Instead, these two incidents were § 27–404(2) evidence. And had there been a § 27–404(3) hearing at which the State proved by clear and convincing evidence that the incidents had occurred, they likely would have been admissible. But because there was no such hearing, the district court erred in admitting evidence of these incidents.
Although the district court erred in admitting the incidents without a § 27–404(3) hearing, I believe that error was harmless. Evidentiary error is harmless when improper admission of evidence did not materially influence the jury to reach a verdict adverse to substantial rights of the defendant.9 Harmless error review looks to the basis on which the trier of fact actually rested its verdict; the inquiry is not whether in a trial that occurred without the error a guilty verdict would surely have been rendered, but, rather, whether the actual guilty verdict in the questioned trial was surely unattributable to the error.10
Smith argues that such error was not harmless because “the State not only relied on [these incidents] (1) to establish Smith's motive to kill Victor, but (2) to distinguish Smith from any other person–40th Avenue gang member or not–against whom Victor and Corey provided incriminating evidence to law-enforcement authorities.” 11 In other words, the State used these incidents to differentiate Smith from the rest of the community, in that although everyone disliked snitches, Smith was the only one that expressed hostile feelings related to snitching explicitly directed at the victims.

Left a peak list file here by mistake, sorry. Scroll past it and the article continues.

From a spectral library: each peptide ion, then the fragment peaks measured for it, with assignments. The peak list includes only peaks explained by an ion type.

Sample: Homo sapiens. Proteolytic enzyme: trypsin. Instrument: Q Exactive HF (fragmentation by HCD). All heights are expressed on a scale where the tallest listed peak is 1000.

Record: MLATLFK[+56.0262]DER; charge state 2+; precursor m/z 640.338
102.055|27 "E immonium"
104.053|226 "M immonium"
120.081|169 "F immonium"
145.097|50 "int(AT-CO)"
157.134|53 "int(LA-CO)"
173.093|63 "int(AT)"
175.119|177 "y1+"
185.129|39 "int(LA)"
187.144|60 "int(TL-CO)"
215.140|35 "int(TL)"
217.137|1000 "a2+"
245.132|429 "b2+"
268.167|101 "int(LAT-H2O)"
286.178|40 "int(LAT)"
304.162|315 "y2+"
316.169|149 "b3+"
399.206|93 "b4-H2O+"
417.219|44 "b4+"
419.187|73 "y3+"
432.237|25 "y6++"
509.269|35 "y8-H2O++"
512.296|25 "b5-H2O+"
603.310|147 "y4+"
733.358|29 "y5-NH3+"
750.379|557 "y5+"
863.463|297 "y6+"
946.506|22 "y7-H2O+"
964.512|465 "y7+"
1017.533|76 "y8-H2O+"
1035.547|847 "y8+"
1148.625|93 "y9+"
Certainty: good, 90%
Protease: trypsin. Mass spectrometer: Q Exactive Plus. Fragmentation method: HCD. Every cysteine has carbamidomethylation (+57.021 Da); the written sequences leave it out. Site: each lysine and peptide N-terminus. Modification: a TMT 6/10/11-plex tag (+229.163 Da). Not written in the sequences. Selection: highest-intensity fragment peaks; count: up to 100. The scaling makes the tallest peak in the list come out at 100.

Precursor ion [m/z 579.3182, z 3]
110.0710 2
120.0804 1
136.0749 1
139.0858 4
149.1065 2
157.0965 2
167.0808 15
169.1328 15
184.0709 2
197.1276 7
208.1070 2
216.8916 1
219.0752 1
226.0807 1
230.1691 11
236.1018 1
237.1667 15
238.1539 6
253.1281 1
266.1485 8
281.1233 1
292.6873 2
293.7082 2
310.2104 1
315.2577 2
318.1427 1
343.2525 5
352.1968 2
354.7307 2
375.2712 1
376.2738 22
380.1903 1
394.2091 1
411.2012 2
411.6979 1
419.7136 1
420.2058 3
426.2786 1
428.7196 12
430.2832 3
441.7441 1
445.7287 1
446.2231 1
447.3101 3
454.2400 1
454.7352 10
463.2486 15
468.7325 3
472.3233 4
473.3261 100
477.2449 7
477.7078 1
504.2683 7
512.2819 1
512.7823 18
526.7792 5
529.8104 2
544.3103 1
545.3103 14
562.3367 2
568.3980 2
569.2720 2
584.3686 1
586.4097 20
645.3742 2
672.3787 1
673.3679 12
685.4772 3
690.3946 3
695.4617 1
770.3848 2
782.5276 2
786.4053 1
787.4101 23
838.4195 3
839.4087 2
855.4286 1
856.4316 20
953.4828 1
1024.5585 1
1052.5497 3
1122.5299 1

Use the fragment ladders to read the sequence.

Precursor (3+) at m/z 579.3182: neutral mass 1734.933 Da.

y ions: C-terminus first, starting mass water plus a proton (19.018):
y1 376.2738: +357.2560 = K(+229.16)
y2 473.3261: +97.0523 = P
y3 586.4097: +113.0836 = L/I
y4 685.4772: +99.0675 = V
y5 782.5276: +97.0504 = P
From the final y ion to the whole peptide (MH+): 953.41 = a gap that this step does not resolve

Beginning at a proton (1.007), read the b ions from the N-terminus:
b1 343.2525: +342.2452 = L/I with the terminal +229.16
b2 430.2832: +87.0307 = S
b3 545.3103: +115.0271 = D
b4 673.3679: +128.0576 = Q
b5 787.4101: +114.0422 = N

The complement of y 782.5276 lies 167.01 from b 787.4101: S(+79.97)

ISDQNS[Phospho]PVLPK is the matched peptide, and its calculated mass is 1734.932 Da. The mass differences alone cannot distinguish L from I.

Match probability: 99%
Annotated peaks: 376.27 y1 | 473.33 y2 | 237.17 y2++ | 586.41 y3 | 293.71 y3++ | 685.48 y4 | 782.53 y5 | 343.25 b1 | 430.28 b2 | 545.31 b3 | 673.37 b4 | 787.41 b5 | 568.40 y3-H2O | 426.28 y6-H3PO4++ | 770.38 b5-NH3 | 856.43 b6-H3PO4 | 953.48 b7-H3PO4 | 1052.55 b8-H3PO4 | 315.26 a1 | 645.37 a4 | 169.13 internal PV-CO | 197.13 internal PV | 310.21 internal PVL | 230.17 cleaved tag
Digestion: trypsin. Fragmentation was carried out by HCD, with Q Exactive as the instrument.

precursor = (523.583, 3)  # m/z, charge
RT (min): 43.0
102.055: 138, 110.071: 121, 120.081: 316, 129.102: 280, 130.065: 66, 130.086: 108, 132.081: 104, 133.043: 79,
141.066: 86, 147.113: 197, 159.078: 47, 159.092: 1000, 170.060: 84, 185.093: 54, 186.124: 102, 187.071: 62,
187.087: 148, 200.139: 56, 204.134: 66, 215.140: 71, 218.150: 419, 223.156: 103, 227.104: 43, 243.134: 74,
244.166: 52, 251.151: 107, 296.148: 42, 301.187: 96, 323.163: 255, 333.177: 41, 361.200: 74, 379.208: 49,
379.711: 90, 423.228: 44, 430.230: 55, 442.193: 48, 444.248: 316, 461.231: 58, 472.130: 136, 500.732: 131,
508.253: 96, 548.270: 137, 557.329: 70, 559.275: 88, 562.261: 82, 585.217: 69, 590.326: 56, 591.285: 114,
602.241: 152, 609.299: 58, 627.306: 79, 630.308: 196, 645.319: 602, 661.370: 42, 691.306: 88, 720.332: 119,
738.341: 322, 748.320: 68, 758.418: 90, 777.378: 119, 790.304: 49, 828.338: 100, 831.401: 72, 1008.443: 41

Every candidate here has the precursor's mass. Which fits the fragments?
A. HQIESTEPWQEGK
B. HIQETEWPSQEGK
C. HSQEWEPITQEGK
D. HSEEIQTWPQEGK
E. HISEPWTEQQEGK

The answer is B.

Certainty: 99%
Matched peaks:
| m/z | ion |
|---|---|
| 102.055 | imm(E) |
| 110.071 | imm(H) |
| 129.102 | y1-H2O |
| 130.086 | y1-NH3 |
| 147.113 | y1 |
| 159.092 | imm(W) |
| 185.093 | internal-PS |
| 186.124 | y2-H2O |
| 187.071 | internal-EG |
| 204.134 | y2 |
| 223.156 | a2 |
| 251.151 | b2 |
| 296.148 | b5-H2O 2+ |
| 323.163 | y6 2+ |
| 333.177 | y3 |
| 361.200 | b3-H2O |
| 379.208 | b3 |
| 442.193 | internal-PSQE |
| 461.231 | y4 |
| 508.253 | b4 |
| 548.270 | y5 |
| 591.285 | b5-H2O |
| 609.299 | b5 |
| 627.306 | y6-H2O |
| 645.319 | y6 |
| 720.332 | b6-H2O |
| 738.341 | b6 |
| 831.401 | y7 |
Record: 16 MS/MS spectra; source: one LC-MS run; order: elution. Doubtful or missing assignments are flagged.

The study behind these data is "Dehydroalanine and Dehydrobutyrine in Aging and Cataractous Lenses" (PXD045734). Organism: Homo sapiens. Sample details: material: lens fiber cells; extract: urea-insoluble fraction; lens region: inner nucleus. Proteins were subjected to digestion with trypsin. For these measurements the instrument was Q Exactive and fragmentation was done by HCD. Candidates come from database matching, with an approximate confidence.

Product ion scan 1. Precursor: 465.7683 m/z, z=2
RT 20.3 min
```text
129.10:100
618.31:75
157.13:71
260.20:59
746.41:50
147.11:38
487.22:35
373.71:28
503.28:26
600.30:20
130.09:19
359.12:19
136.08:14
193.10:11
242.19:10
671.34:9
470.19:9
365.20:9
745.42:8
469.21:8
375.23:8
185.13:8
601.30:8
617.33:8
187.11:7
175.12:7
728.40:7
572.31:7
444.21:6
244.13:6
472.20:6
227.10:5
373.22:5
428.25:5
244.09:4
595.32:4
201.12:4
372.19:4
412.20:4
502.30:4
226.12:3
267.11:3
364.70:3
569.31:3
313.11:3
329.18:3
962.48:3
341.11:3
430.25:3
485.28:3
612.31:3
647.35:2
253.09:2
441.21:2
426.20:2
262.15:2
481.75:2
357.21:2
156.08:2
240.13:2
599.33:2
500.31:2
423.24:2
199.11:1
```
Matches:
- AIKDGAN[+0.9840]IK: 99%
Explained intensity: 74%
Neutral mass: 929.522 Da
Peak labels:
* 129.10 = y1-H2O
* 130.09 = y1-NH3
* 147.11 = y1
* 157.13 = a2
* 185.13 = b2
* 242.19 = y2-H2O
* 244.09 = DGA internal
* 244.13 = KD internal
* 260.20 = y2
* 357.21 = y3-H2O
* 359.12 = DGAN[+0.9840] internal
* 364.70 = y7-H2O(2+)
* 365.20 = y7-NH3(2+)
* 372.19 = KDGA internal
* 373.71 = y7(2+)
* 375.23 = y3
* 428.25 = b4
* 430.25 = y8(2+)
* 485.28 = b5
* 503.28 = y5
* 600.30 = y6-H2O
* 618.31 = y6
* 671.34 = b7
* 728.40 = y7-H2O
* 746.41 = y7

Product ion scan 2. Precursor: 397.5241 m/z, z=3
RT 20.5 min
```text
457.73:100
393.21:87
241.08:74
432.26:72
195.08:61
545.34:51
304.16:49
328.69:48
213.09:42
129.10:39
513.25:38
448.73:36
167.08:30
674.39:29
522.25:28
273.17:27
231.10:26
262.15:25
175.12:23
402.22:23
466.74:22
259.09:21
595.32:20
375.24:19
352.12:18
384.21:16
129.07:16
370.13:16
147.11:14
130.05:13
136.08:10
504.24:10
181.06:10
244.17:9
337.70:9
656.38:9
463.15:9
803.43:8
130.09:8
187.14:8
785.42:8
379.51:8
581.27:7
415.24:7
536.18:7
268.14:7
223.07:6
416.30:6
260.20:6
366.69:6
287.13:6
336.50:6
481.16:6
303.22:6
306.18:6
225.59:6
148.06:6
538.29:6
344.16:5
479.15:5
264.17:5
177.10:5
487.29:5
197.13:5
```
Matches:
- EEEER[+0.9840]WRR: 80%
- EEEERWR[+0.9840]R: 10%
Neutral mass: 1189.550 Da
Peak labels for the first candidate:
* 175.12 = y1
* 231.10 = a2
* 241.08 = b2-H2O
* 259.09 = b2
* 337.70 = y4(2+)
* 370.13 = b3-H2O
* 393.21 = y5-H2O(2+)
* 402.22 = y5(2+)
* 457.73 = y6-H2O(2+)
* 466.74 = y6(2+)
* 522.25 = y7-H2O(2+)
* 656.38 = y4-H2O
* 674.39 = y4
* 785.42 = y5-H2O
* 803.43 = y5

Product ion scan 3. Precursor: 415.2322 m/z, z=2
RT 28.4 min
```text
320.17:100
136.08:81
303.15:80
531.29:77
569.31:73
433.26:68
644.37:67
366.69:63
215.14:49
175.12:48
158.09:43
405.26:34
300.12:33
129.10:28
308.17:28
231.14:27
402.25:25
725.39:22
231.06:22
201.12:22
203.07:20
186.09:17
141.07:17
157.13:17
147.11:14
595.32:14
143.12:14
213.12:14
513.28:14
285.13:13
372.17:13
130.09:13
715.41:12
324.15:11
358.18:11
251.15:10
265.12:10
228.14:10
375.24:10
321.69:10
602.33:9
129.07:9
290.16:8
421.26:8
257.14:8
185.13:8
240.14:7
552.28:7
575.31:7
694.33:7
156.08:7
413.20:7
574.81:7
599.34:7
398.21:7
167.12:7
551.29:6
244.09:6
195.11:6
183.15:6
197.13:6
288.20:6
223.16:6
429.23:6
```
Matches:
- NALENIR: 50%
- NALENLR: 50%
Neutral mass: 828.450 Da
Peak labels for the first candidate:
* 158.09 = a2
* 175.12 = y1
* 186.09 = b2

But these purposes were interrelated because the State used Smith's motive as an intermediate inference to prove identity. 12 And there was other strong evidence identifying Smith as a party to the crime. Multiple eyewitnesses put Smith and Foster at the bar that night. Multiple eyewitnesses testified that Smith and Foster, before the shootings occurred, had come in the bar, with their hoodies pulled up, walked through the bar, and left. Because it was a rival gang's bar, the most likely explanation for this conduct was to scope out the bar and identify their targets. Multiple eyewitnesses then identified Smith and Foster as shooting and killing Victor, and shooting and injuring Corey and three other people. Although the district court erred, I believe the error was harmless.